Thu, 22 April 2004 a beginning

I love English.

I love it with the passion of a race who have transformed it from an instrument of oppression into a tool of expression.

I love its roots in Anglo-Saxon; those meaty, sturdy bones upon which are wrapped layers of Romance muscle and grafted skin.

I love its vast vocabulary; the nuances that can be achieved via word selection, and placement, and its ability to ingest influences, digest them, and reform its external appearance.

English is a living tongue – perhaps with a dangerous appetite for domination (built into it from its inception) – but I never complain about its changing state. It it an essential component of the language, and one which I embrace.

My greatest frustration is my struggle to become more adept at writing in English. I have always aspired to be a writer, but I have gone through periods when I doubted and ignored this desire as a wishful fantasy of someone who needed to grow up and accept the reality of my place in the world. I worry about other people’s opinions – especially those I admire or trust – when I state baldly I aspire to be a better writer. I imagine them saying, “Who the fuck does she think she’s kidding?”, but then I remember that’s just in my head. And I realise that even if they said that to my face I would still write.

For me, writing can be a battle. I fight against my insecurities about my ability, while holding off the double-headed monster of apathy and prevarication. I admire those who produce thousands of words on a daily basis; carefully clocking their word count until it achieves set goals.

I’ve realised that I cannot write like this. (This goes to the heart of one of my problems: trying to force my methods to adapt to what is received wisdom. Now, I’ve learned to take advice, test it, and discard it if it does not work for me.) Not to say that I don’t have any discipline, but I’ve learned how to court my muse, with delicate sweetmeats and titbits, until I can tempt her to lay her hand upon my shoulder and whisper in my ear. Now, she is never far.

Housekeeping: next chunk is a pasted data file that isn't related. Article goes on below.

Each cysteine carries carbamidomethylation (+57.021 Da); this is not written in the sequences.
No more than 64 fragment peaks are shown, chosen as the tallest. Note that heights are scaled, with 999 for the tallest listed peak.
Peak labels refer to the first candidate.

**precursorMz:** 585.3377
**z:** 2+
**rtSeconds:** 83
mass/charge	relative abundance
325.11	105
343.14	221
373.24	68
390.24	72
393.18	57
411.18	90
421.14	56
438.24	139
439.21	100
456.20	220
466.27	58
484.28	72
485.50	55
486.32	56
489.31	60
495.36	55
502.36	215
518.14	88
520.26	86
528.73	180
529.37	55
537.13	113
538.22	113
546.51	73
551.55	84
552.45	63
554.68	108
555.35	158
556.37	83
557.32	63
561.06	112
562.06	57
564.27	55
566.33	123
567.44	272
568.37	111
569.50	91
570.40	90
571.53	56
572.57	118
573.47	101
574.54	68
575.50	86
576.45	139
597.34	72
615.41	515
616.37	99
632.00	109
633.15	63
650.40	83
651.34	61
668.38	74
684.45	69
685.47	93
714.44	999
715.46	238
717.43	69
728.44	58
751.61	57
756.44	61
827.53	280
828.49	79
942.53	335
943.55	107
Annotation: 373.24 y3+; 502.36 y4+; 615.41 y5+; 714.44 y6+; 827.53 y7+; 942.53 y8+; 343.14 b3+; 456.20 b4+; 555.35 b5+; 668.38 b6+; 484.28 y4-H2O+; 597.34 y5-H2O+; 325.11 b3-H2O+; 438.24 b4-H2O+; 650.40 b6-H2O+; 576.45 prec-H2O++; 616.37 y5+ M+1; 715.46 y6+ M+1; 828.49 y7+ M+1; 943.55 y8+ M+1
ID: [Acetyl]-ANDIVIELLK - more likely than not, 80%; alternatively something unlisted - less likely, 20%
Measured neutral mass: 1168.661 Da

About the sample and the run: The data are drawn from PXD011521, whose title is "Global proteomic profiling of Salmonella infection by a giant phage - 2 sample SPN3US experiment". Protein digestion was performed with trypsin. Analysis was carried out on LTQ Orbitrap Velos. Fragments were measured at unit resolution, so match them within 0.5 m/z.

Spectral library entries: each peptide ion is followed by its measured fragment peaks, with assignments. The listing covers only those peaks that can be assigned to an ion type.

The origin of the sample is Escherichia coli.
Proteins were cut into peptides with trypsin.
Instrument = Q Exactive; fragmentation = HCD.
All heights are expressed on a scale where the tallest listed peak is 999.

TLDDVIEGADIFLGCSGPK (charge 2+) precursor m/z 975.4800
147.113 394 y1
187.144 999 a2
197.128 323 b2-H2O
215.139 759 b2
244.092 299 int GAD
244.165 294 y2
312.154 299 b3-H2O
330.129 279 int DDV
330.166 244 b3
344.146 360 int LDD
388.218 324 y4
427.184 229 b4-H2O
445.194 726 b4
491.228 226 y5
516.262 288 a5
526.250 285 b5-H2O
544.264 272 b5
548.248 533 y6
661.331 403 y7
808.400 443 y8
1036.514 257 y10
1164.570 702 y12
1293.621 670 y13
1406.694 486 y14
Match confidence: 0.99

Sometimes she demands rare treats that take longer to produce, but she has grown fond of me and occasionally she indulges me.

I’ve learned how to work even if she’s absent; falling upon dedication and patience to keep me going when she is difficult or fickle. I have tried to take the need out of our relationship, and to realise that I can write when I’m not inspired. Usually, that will invite her back, because all acts of creation are her domain.

Despite the frustration, I love to write. It is the way to release the pressure in my head of the characters, ideas, and obsessions that demand freedom. It is a way to articulate my thoughts, to bring an order to a mass of concepts over which I mull all the time.

This is the reason for this blog: it’s not meant to be the self-indulgent wank of someone who would rather discuss the craft than actually practise it. Often I need to write about writing in order to learn. It gives shape and texture to my theories. Materialising my thoughts is an aid towards realisation and actualisation.

If anyone else finds my thoughts on writing useful that’s a bonus; but it is not the main purpose of this journal.

Learning to write is an intimate and personal journey that does not make sense to everyone. My highways and boreens may appear too rigid or time-wasting to others. I do not expect, or want, the readers of this journal to experience writing in the same fashion I do. It is not about validation; it is about craft.

I’m here to become a better writer; despite my fears, anxieties, and doubts, and to champion my joy, passion, and love of the act of creation that brings me closest to who I am at my very core: a writer (no matter how scary it is for me to make that statement).

Perhaps I’m not the best or the most impressive, but I’m working on it.

Comment Pages

There are 1 Comments to "a beginning"

  • sinead says:

    Being an artist means: not numbering and counting, but ripening like a tree, which doesn’t force its sap, and stands confidently in the storms of spring, not afraid that afterwards summer may not comeRainer Maria Rilke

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